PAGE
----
The Department of Defense has partnered with non-profit corporation Mitre to develop a new adversarial threat assessment framework for 5G networks, applications and devices.
FiGHT, also known as 5G Hierarchy of Threats, is a purpose-built model of adversary tactics and techniques put together to help the 5G community verify the security of the next-generation broadband technology, test it against advanced persistent threats and identify coverage gaps, Mitre said Monday.
The adversarial threat model was based on Mitre’s ATT&CK framework, a knowledge base of threat actors’ tactics and techniques built on academic research and real-world observations.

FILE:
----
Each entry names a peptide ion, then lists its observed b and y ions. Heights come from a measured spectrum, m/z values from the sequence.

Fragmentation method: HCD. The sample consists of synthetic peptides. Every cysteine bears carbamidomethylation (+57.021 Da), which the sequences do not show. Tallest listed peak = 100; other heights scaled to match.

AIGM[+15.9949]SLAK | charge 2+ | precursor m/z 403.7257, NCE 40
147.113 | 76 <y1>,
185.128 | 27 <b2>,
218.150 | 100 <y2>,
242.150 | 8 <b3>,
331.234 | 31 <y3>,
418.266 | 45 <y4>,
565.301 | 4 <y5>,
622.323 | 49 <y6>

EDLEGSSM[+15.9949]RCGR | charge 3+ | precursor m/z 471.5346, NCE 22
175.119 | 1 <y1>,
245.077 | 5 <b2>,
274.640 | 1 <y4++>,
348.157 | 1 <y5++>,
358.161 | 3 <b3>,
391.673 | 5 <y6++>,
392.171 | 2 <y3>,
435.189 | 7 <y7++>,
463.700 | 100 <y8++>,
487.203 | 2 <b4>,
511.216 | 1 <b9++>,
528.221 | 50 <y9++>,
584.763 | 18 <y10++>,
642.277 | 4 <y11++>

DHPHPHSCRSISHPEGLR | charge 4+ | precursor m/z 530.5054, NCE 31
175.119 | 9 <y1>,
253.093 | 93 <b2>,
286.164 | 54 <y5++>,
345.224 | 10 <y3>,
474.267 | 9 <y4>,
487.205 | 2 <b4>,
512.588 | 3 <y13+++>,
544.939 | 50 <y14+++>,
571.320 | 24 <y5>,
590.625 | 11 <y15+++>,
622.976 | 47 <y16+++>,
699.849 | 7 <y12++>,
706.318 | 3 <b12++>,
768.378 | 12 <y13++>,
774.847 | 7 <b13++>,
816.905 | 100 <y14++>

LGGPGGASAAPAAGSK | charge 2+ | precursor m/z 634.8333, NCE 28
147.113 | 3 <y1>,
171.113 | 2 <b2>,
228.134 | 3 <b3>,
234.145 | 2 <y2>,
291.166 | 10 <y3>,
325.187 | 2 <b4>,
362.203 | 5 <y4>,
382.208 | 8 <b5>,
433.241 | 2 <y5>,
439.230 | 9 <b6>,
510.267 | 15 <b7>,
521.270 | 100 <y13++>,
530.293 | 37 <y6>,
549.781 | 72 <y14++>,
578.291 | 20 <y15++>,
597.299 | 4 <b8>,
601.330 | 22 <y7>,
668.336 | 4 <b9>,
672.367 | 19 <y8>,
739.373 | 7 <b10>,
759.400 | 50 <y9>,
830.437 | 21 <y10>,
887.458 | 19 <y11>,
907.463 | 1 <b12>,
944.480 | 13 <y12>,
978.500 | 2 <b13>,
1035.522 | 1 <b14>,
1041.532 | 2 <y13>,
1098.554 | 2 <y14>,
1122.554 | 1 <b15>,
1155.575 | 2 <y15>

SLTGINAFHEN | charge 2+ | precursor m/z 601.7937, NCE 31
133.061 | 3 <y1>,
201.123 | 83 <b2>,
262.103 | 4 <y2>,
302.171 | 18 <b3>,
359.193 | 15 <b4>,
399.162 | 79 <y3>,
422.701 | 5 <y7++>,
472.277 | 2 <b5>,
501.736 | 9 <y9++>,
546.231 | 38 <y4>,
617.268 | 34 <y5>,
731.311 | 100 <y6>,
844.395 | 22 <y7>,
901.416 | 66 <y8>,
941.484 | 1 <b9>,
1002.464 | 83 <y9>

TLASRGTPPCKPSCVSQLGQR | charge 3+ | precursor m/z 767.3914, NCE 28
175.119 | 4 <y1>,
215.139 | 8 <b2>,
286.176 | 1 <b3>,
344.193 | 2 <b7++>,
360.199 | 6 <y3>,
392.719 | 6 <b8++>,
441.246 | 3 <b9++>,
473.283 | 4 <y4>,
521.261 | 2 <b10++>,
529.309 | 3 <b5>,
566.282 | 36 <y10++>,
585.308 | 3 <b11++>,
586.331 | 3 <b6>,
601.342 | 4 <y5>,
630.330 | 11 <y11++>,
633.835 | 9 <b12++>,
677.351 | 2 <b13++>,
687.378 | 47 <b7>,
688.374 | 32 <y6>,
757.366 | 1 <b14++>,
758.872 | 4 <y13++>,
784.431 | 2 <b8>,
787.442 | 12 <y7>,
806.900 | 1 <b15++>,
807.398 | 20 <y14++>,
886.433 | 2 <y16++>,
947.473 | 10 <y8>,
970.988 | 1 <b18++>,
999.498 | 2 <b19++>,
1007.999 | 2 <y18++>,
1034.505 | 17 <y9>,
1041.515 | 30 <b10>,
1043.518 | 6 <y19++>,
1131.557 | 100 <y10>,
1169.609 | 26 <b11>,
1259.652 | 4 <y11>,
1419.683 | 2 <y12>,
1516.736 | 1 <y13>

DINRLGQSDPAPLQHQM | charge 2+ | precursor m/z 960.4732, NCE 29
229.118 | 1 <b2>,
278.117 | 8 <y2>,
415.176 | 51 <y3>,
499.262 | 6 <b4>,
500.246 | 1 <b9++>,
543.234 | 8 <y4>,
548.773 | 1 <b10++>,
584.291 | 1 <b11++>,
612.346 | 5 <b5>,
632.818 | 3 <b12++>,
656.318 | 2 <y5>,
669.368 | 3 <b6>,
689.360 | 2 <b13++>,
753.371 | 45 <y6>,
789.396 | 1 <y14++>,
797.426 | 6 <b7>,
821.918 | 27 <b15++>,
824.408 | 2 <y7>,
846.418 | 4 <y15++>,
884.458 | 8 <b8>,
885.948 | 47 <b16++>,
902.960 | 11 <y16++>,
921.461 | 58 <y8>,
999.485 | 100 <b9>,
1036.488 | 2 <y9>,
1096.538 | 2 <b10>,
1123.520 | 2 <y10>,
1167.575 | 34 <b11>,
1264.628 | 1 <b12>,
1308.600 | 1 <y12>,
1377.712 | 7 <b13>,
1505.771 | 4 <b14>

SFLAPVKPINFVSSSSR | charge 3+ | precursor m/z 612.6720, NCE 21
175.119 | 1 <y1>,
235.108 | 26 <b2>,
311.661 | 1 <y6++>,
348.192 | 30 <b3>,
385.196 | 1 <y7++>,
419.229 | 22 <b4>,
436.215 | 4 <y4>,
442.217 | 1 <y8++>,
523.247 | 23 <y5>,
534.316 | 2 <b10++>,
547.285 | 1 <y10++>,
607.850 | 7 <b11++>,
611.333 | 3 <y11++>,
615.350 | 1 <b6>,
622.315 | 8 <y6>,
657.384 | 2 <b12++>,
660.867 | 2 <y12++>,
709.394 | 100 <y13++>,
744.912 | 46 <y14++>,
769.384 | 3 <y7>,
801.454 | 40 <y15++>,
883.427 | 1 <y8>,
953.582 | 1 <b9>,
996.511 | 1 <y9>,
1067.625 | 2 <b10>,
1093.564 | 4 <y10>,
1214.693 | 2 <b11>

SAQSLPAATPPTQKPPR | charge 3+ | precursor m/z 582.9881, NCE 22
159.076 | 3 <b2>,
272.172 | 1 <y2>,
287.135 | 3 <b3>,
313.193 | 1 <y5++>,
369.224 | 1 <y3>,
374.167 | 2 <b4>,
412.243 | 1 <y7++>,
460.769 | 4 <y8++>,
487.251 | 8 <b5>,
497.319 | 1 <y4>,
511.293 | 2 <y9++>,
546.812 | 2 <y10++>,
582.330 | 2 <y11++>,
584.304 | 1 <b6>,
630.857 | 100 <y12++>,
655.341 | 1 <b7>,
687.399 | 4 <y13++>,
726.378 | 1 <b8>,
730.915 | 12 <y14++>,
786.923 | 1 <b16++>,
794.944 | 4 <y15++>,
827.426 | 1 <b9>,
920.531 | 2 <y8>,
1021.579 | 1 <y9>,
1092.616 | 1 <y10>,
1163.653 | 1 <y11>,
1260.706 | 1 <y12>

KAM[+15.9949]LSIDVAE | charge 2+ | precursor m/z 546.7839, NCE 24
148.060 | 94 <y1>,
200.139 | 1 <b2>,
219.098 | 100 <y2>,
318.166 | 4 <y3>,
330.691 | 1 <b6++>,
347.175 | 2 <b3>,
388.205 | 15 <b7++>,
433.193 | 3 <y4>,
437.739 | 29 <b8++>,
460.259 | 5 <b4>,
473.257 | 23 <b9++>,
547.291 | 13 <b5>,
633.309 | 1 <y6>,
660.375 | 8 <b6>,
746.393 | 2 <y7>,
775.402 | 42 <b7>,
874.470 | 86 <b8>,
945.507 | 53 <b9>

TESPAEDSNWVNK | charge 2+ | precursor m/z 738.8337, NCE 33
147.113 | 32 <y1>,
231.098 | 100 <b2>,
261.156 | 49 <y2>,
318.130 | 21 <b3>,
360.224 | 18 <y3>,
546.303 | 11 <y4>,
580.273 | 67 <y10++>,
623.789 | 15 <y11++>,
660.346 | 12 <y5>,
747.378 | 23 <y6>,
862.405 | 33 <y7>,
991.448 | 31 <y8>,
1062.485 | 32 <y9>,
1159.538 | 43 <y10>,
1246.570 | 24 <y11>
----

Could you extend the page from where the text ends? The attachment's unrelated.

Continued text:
“FiGHT helps stakeholders assess where cyber investments should be made to achieve the highest impact as they build, configure, and deploy secure and resilient 5G systems,” said Charles Clancy, senior vice president and general manager at Mitre Labs.
Clancy will join Amanda Toman, director of the 5G Transition Office and Cross Functional Team at the Office of the Under Secretary of Defense, to discuss and demonstrate FiGHT at Mobile World Congress.